Things That Make You Go Hmmm..
I am not an economist. I do not manage anyone else's money, just my own meager stash. I am not Harvard Business School trained or Yale economy educated. Thus I am easily confused. I find that there are many things respected economist types say that make no sense to me, but that is because I am of limited nuance for such things. I saw plenty of stories that made me say Hmmm over the past couple of days.
First up is a Robert Reich blog post at Talking Points Memo. Relevant confusing excerpt:
It's a Depression
Capital markets may or may not unfreeze under the combined heat of the Treasury and the Fed, but what happens to Wall Street is becoming less and less relevant to Main Street. Anxious Americans will not borrow even if credit is available to them. And ever fewer Americans are good credit risks anyway.
All this means that the real economy will need a larger stimulus than the $787 billion already enacted. To be sure, only a small fraction of the $787 billion has been turned into new jobs so far. The money is still moving out the door. But today's bleak jobs report shows that the economy is so far below its productive capacity that much more money will be needed.
This is still not the Great Depression of the 1930s, but it is a Depression. And the only way out is government spending on a very large scale. We should stop worrying about Wall Street. Worry about American workers. Use money to build up Main Street, and the future capacities of our workforce.
Mr. Reich correctly puts together the pieces that the US consumer is tapped out, and they are not taking out credit they do not need, at least for a while. Repair of personal balance sheets after a debt binge never seen before on earth sounds like a sound decision. Mr. Reich even acknowledges that the pool of "good credit risks" is getting more shallow every day. What's confusing? Nothing if he had stopped right there.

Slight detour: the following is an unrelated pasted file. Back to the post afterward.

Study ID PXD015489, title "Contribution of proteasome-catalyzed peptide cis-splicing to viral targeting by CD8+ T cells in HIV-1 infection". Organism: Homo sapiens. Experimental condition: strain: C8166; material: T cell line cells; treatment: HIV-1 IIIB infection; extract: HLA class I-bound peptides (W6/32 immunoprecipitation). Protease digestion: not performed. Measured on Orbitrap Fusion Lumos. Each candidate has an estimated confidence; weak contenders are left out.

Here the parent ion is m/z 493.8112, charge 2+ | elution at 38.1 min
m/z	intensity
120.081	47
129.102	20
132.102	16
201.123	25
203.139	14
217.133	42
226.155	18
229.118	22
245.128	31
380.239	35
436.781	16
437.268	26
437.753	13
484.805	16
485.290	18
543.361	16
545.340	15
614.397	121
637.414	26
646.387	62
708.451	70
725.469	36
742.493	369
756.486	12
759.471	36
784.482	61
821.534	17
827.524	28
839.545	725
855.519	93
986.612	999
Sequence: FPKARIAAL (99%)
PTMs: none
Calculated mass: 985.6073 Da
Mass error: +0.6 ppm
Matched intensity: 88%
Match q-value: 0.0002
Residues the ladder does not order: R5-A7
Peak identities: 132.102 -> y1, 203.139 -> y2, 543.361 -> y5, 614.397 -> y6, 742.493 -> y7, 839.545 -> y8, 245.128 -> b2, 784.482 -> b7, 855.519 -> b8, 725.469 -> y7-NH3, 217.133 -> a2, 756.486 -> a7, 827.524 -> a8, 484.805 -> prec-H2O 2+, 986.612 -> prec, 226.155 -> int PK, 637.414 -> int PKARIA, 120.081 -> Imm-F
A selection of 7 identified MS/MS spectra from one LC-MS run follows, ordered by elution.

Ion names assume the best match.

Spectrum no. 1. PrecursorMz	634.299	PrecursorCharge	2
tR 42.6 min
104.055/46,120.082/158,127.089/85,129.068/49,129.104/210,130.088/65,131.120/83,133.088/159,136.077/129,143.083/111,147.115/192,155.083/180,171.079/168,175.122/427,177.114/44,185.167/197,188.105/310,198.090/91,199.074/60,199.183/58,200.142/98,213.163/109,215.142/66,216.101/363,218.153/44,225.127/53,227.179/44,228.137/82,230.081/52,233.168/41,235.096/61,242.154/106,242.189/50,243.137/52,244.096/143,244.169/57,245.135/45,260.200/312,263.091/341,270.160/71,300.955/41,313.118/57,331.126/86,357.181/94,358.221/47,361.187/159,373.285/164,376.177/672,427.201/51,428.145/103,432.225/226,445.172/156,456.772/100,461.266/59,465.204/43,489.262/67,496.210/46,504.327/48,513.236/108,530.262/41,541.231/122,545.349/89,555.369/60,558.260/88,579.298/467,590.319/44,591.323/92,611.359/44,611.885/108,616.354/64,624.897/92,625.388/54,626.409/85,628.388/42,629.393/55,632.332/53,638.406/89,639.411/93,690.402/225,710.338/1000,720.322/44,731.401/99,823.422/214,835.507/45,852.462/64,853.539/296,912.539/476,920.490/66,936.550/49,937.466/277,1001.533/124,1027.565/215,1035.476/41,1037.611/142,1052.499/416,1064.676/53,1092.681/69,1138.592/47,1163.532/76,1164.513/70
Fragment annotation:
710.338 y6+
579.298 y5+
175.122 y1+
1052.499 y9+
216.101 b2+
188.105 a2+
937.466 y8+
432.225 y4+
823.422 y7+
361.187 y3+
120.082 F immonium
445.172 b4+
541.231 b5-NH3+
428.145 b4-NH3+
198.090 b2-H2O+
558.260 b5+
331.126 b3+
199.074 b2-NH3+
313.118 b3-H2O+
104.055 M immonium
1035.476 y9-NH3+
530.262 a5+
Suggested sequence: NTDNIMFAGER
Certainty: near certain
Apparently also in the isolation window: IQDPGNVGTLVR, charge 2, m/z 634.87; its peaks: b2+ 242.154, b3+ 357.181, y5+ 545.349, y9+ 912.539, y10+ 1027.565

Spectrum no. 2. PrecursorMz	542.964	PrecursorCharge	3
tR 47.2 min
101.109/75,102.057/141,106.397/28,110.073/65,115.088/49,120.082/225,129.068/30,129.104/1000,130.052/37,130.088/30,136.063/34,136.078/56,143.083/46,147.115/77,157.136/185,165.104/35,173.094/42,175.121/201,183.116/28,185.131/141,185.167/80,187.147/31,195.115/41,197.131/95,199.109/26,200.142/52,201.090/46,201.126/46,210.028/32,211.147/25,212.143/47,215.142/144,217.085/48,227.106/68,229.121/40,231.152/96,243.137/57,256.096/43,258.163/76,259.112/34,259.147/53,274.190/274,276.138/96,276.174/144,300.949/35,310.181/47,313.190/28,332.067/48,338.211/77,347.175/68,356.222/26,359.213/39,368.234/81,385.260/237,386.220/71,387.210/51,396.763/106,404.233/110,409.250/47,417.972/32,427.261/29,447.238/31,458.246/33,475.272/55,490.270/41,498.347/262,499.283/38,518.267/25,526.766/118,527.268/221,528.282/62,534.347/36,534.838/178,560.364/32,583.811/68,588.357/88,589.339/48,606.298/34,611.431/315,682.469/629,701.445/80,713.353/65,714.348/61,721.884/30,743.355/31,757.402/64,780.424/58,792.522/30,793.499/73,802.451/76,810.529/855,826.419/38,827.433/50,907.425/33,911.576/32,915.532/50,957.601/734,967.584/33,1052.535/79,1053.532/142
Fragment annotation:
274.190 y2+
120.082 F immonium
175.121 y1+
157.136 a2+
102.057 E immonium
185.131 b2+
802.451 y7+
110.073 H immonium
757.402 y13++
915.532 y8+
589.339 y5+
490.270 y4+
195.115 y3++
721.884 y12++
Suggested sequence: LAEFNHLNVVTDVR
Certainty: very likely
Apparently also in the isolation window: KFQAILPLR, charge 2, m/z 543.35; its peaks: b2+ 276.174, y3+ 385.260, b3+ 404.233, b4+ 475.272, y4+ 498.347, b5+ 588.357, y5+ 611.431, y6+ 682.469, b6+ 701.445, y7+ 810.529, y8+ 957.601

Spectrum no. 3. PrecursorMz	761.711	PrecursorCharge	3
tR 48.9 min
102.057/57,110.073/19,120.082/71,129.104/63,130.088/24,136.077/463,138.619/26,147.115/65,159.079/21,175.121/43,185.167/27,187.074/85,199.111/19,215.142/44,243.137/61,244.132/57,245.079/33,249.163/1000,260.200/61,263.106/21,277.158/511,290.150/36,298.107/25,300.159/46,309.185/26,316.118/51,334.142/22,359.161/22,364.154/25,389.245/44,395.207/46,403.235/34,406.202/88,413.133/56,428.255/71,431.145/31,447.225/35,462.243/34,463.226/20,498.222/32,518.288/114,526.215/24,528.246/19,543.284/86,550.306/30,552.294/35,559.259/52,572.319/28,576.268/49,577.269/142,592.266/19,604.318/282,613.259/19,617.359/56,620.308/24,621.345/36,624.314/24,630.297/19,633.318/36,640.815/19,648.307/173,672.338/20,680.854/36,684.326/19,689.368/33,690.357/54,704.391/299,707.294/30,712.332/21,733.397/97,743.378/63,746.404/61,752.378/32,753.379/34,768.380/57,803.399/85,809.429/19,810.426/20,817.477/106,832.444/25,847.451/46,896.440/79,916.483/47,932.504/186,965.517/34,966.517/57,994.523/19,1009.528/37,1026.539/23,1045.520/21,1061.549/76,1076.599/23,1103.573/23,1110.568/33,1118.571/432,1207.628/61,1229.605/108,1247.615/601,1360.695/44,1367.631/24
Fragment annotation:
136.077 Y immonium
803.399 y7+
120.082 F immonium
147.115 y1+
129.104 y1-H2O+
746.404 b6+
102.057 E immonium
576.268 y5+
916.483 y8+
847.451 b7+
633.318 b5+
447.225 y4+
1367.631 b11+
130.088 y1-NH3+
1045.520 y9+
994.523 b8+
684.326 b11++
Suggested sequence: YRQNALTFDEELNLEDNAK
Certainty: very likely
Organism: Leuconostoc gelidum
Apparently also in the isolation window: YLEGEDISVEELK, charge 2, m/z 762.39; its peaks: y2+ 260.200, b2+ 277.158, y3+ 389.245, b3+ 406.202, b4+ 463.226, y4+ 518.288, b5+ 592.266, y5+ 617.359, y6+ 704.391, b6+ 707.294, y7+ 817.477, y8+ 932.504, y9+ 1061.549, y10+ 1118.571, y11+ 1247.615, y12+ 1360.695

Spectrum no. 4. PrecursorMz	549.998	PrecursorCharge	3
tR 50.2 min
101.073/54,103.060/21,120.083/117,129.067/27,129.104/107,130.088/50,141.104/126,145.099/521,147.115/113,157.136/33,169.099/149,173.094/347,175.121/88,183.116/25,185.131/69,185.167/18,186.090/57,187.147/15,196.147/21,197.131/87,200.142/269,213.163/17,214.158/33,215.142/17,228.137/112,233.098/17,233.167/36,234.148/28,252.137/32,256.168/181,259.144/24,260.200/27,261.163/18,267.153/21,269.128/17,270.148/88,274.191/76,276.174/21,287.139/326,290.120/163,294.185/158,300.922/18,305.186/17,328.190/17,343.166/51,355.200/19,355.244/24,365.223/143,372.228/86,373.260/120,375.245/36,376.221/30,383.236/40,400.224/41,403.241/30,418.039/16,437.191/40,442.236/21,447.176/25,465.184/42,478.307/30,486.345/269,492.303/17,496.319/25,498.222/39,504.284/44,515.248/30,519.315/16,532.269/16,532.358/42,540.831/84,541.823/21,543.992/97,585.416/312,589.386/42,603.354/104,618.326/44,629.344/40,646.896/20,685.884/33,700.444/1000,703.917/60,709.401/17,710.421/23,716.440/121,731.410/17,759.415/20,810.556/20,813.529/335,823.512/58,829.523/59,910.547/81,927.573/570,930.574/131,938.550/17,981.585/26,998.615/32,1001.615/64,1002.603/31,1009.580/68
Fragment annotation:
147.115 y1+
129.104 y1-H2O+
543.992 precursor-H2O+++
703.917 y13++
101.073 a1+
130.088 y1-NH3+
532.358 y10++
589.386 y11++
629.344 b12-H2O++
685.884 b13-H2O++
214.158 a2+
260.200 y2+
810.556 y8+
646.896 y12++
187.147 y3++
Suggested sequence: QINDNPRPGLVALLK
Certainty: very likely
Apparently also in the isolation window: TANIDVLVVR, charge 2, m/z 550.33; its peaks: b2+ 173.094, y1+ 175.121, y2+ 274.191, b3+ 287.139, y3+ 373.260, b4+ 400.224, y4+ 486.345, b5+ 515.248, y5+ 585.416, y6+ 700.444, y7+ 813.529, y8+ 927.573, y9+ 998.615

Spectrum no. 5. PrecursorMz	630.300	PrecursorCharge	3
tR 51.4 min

Mr. Reich then goes all Keynesian on us and makes the case that to support debt accumulation (it is not lending and borrowing, but debt assumption) close to the absolute peak the Government must jump in and spend whatever is needed to restore the old activity level.
Nowhere does Mr. Reich offer an opinion on whether this is a good idea. At no time does the writer cast any value at all on overconsumption and debt fueled asset bubbles.
As far as the note that the economy is "below its productive capacity", isn't it always? I mean if need be we could force into labor the entire able bodied population to make things like cars. Would anyone buy them? What is the point of activity for activities sake? Again, no mention of this.
So I am confused. The US citizen has outstripped their net worth in spending, and the government must come in and support spending at unsustainable levels otherwise the economy collapses. Let me know how that works out.
The second item comes from my favorite bond guru, Bill Gross of PIMCO. Regular readers are well aware of my long standing issues with Mr. Gross. In a small, almost blip of an CNBC video summary Mr. Gross makes the following observations:
Bill Gross: Job Cuts Will Get Worse Before They Improve
Bond guru Bill Gross sees the unemployment rate jumping to double digits before it improves, and even then the economy will evolve into something we haven't seen before.
We're going to have a positive quarter at some point in the second half," he predicted. "Those that would look for bottoms in the economy or the stock market, though, I think are really focusing on the wrong thing, because that implies that we're going to return to what is a normal stasis. We think that's incorrect. We think that unemployment will go to 10 percent before it returns to 8."
Instead of that "normal stasis," Gross said he sees something quite different.